An Orphan’s Mother’s Day, that is my Mother’s Day with my mother is silent, somnolent, serene and solemn. I never take her out to dinner, not even to lunch. Bouquet of fresh flower? Even that’s out of question! May be a physician son like me would like to buy something expensive, something exotic for my mother! Well dead wrong again! Then what do I do for my mother on a Mother’s Day? Nothing, and nothing, and yes, nothing. Plain and simple.
Paraphrasing Mark Twain, there are only two kinds of people in the world: the ones who have mother and the ones who don’t, I mean a mother who is living in flesh and blood. I belong to the latter kind. We are Orphans. For us, Mother’s Day is not a celebration in traditional means, for us it is a mixed emotion; a strange state of mind where celebration and mourning happen together.
Have you ever known people without mother or people who lost their mother early in life? If you didn’t yet or if you had not have the occasion of conversation with one of them on this then let me let you know that we walk, talk, laugh and live our life with a strange subconscious burden every day, but as the Mother’s Day rolls around, that burden becomes heavier, more conscious, more real. I know exactly when the Mother’s Day is coming: the UPS guy in the neighborhood gets busier delivering packages form Amazon, malls and restaurants are busier; when I open my browser, blinding colorful Pop Ups announce: Send Your Mother Something Memorable; beautifully animated flashy announcement from 1-800-Flowers: Send Your Mother Flowers, let her know you love her.
Oh! Yes, let your mother know you love her. My mother is far beyond this flower or dinner business, beyond the reaches of UPS or FedEx, beyond the blinding internet Pop-Ups. I still remember the day: it was a sunny Midwestern day in Detroit, September 17th, 1989 to be exact. I was in first year of my internship; this was post–call day for me. Although tired, sleeping is not for me, I ate breakfast and showered and got on new pair of hospital scrubs, which were my usual 24 hour attires at that time, and I was trying to get some studies done in internal medicine. A friend called and wanted to visit, I sensed something wrong, but kept the feeling inside and welcomed him with his wife. “How’s the family back at home?” they asked, “Fine, okay I think”, I answered, investigating their facial reaction and knowing subconsciously that it was not the real question or answer they were interested in. “How’s your mom?” the friend’s wife asked as her second sentence. “She’s always weak, she works so hard…..” my heart stopped for a moment as I caught myself talking and my words dropped off, “Wait a second are you saying that something is wrong with my mother? Are you saying that? Are you saying that? “, I became frantic and couldn’t help screaming. I just picked up the phone right in the living room, in a reflexive response and started dialing the phone line. 1989! This was not yet the time of cell phone and internet! Back in the old country, the town of Chittagong, 8000 miles away from Detroit, Michigan, my family did not even have a phone, I mean land phone. If you could bribe the government owned telephone monopoly, you could get one in 10 years and if you didn’t have the money or means to bribe, the wait could be forever.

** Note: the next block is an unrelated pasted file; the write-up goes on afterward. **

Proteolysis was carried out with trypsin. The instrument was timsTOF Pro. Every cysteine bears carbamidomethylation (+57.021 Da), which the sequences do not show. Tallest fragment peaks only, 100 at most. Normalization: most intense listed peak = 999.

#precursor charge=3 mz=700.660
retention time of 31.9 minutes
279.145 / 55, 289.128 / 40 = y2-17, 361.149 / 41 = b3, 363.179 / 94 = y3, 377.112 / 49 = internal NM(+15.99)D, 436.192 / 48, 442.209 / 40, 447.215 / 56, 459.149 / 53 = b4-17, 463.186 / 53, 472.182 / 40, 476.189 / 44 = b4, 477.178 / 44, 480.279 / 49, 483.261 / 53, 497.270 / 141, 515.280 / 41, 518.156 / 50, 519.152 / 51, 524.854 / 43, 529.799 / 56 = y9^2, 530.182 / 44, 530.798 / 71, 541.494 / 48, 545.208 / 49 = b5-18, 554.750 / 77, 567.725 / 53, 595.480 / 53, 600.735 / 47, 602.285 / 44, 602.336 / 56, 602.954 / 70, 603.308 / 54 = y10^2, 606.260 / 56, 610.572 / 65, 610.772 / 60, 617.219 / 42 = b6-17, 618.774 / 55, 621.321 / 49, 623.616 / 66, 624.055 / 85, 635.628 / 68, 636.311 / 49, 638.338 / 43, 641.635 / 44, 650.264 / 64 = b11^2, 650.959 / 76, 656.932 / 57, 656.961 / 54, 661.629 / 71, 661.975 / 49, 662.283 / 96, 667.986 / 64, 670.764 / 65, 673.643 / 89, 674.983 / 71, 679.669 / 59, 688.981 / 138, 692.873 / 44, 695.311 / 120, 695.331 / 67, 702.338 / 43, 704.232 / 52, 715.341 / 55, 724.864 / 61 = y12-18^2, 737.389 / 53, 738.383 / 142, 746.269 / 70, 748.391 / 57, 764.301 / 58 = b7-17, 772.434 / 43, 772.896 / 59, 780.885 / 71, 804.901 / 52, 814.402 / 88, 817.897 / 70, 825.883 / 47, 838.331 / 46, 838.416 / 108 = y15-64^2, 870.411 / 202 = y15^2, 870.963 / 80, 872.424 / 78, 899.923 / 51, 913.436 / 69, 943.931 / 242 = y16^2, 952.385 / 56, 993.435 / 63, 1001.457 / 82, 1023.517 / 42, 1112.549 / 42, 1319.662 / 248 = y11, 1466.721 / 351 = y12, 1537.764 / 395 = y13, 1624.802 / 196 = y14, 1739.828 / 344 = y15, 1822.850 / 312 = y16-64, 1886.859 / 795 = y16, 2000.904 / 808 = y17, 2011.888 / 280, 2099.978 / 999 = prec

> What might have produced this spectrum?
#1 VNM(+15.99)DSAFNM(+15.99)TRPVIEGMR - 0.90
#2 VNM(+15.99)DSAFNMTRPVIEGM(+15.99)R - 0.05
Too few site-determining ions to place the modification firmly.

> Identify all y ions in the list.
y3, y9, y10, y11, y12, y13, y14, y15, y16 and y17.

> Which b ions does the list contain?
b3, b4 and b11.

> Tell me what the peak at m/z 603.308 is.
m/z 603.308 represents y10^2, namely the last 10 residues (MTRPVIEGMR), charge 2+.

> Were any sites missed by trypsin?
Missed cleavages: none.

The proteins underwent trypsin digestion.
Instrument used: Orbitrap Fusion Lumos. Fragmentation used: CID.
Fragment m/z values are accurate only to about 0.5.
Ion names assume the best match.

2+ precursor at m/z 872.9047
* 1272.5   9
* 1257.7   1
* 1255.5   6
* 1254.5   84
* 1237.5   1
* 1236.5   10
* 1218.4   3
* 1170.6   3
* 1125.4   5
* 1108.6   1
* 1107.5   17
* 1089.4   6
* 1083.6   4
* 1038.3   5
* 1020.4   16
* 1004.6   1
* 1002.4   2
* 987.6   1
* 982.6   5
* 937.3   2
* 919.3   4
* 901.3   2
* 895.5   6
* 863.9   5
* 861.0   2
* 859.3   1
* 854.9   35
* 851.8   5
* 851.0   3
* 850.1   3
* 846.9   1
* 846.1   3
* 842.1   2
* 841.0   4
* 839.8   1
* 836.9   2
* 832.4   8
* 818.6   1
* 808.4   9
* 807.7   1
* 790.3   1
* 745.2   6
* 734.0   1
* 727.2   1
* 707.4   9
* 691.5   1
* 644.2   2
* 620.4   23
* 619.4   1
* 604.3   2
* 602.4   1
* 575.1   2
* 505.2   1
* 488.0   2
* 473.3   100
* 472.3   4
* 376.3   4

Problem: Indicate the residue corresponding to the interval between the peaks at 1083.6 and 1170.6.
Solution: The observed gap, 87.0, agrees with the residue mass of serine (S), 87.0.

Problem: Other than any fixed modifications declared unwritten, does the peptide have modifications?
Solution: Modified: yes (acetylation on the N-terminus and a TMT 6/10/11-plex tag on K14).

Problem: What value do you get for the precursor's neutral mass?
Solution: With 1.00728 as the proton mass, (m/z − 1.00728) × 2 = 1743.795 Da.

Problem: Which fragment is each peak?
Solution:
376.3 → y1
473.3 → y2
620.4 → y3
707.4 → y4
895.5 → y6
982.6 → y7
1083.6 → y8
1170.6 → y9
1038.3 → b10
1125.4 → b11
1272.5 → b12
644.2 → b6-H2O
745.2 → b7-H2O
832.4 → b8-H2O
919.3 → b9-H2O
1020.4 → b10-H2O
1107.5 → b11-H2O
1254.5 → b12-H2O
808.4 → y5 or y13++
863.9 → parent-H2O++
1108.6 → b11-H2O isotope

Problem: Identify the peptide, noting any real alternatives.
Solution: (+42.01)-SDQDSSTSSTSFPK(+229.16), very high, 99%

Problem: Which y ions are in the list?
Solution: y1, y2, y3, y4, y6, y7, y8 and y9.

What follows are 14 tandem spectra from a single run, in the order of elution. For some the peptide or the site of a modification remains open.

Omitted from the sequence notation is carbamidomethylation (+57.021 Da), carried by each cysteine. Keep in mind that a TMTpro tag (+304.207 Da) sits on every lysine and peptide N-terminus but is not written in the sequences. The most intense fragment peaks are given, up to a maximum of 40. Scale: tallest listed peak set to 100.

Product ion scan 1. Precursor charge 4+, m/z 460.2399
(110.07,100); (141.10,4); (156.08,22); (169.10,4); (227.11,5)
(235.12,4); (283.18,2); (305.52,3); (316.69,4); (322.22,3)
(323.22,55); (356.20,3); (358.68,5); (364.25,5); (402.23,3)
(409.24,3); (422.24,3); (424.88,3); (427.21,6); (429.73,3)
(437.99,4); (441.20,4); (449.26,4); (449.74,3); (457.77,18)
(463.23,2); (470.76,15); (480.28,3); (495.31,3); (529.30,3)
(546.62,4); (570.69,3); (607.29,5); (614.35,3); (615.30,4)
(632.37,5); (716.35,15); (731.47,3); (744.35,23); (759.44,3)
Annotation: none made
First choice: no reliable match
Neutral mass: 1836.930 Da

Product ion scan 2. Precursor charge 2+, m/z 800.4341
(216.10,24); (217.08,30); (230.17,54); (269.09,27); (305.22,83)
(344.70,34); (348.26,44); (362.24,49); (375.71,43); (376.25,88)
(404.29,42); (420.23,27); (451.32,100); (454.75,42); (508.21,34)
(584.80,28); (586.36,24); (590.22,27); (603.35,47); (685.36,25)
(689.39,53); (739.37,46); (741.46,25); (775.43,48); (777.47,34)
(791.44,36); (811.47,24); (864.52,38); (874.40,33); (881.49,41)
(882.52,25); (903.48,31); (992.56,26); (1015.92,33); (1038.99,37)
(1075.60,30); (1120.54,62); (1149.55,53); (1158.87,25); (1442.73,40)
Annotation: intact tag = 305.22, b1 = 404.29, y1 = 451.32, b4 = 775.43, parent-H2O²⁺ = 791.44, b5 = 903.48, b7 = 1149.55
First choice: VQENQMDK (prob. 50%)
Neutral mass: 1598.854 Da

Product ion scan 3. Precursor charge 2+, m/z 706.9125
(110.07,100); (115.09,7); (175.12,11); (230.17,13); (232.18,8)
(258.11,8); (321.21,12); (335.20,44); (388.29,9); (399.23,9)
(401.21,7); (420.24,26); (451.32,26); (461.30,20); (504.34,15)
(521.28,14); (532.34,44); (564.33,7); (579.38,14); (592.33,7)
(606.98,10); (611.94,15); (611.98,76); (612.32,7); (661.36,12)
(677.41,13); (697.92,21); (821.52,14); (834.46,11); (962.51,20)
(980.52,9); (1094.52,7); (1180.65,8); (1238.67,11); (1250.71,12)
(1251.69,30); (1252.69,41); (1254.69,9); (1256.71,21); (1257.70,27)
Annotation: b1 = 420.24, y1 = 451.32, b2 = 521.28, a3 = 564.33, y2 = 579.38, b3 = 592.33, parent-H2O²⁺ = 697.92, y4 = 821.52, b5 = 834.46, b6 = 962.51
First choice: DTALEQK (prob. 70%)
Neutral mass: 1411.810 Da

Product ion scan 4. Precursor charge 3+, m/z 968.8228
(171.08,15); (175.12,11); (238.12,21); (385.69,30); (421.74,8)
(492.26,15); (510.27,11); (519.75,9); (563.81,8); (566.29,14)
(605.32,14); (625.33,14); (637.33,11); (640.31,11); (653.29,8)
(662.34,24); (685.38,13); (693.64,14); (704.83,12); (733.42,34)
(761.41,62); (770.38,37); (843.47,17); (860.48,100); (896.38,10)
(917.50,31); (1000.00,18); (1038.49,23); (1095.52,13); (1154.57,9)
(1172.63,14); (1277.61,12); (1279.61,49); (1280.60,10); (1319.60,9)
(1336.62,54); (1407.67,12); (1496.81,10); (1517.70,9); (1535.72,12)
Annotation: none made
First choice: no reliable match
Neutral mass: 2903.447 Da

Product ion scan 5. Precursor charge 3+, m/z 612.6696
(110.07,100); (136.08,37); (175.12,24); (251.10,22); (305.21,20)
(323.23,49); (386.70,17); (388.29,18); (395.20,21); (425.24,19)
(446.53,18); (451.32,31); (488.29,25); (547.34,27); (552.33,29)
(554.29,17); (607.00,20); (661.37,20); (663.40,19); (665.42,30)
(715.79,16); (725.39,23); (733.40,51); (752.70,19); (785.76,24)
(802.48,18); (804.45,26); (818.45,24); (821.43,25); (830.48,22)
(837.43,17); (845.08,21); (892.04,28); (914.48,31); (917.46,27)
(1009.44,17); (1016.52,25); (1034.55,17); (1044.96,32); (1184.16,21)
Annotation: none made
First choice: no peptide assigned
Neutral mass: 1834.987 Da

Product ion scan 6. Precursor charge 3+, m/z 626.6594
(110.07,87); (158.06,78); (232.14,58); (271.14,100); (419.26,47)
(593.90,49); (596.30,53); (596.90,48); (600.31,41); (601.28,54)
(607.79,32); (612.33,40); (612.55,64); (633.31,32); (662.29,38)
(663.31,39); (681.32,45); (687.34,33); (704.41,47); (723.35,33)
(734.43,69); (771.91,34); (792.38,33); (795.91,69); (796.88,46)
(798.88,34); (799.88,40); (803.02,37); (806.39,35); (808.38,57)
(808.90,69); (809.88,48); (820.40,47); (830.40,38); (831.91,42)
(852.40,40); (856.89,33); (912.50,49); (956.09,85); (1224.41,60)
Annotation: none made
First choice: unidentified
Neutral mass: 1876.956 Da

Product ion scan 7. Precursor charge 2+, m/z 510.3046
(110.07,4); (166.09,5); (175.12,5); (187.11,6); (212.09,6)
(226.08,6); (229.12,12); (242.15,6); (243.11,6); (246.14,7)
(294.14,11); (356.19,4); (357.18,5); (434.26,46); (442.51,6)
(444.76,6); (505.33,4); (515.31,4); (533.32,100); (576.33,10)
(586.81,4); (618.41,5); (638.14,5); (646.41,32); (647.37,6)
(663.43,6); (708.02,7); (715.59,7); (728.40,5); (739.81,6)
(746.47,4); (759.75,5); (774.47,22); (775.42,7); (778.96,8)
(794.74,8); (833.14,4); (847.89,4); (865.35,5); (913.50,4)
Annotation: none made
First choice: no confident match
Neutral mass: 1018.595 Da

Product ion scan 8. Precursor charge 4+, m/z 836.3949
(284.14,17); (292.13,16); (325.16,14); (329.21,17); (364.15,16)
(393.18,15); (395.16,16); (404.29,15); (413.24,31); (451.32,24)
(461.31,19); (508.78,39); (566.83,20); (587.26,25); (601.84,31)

So I used to dial a neighbor’s house and they were always gracious to call my family to talk to me and this used to be the way to communicate. As I kept on frantically dialing, the only message I got from AT&T was, “All international lines are busy in the country you are dialing, please call later”. I frantically called the AT&T operator, call could not go through even with her help; no one could help. This was the state of communication in those days in the poor 3rd world countries. Even emergencies had to wait! I did the only thing I could do, sob and kept on trying, finally reaching one time after five hours of trial! Just think about it: getting phone line after five hours of continuous dialing.
Strangely, in the worst of grief and loneliness, the human benevolence takes over: I only wanted to know how my mother died, what she said as her last words and my main worry was my family, especially my younger siblings, how helpless they were feeling without a mother, how they will be taken care of. I totally forgot of myself. By the time I could make arrangement calling the med school and airplane ticketing and other formalities, and then finally reached the old hometown after 3 days of grueling journey, my mother’s body was only represented by a freshly turned pile of red dirt lying in her ancestral graveyard on a hilltop next to a 16th century mosque that was founded by a revered Saint of Chittagong, my ancestral home town. There is always a strange silence in the graveyards, even in an overpopulated country. After the eight thousand miles journey that was my first stop over, I fell on my knees, I cried but my eyes were dry from the dehydration of three days of journey over the oceans, mountain ranges and continents. As I prayed, I felt my mother would come alive at any moment, a strange, lunatic sense of denial conquered me over, I prayed and prayed but the miracle never happened, my mother never rose up, she never talked to me, I never saw her in flesh and blood, never again.